Most people who have a peanut allergy aren’t sensitized to the entire legume, but rather one of its proteins. The allergenic proteins in a peanut are named after the Latin name of the peanut, Arachis hypogea.  Five peanut proteins, related to a range of allergic symptoms, have been isolated and characterized and they were named in order of their discovery: Ara h 1, Ara h 2, Ara h 3, Ara h 8 and Ara h 9. While each one of these components can cause an allergic reaction, the types of reactions and symptoms may vary.  Sensitization to some protein components may cause localized reactions, such as itching and tingling of the lips, mouth and throat, while others may cause very dangerous systemic reactions including anaphylaxis. The diagram below identifies how each of the different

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November 21 / 2013
Author Wendy Harman
Category Food Allergies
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There’s More to Know About Peanut Testing

The ImmunoCAP® Peanut Component tests are a breakthrough in peanut allergy diagnostics. Below, the mother of a patient shares the story of her son who was diagnosed with multiple food allergies as an infant. After a peanut allergy diagnosis, the family’s world was turned upside down. But recently, when starting kindergarten, his doctor recommended testing and, like 75% of all peanut sensitized individuals, the test results indicated he may not be clinically allergic. Please watch below, and see how his world has changed.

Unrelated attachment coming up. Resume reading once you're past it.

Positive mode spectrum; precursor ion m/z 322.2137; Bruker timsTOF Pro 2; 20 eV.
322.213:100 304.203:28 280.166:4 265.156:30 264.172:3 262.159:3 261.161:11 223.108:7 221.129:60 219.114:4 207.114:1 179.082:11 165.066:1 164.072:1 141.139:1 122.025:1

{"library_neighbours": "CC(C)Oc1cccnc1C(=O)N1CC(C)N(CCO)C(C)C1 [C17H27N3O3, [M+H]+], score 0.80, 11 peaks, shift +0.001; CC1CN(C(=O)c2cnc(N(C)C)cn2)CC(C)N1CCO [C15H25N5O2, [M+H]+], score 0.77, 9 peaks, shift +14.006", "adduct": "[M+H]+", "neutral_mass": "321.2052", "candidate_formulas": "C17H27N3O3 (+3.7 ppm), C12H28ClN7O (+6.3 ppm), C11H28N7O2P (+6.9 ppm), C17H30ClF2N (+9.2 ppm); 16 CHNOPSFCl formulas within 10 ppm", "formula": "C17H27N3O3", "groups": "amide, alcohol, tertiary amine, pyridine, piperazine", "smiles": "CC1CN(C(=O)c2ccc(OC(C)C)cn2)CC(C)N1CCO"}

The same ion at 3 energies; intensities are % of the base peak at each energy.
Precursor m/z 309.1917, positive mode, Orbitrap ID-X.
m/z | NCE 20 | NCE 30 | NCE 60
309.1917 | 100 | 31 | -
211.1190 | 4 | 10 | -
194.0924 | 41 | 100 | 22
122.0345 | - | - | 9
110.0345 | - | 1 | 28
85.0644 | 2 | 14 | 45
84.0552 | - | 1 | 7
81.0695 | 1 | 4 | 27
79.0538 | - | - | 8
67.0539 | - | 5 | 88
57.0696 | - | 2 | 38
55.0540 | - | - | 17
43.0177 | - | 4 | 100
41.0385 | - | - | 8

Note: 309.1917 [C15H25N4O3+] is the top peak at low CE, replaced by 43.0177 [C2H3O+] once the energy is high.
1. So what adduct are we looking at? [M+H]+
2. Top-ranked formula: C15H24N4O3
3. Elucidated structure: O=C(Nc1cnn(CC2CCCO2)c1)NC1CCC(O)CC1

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November 12 / 2013
Author Wendy Harman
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Good Flu Vaccine News for People with Egg Allergy

Flu vaccines have traditionally been withheld from some patients with suspected egg allergy.  But this has changed somewhat, thanks to recent advances in vaccine research and production.

Among the new flu vaccines available this season is the recombinant influenza vaccine. Sold as FluBlok, it is the first widely available flu vaccine that’s not grown in eggs – instead, it’s grown in insect cells. Like traditional flu vaccines, FluBlok is a “trivalent” vaccine, meaning it protects against three flu virus strains: virus A strains H1N1 and H3N2, and one virus B strain. FluBlok is currently available for adults ages 18 to 49.

FluBlok isn’t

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November 07 / 2013
Author Dr. Rob Reinhardt
Category Food Allergies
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Can Local Honey Help Reduce Your Allergy Symptoms?

During the fall allergy season, we saw a lot online about whether eating local honey can help reduce seasonal allergy symptoms. The theory goes like this: local bees pick up pollen from regional plants while they’re out collecting nectar, and that pollen gets stuck in the honey they produce. When that honey is ingested by someone who has a seasonal allergy, the small amounts of pollen contained in it help “immunize” the person against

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November 05 / 2013
Author Wendy Harman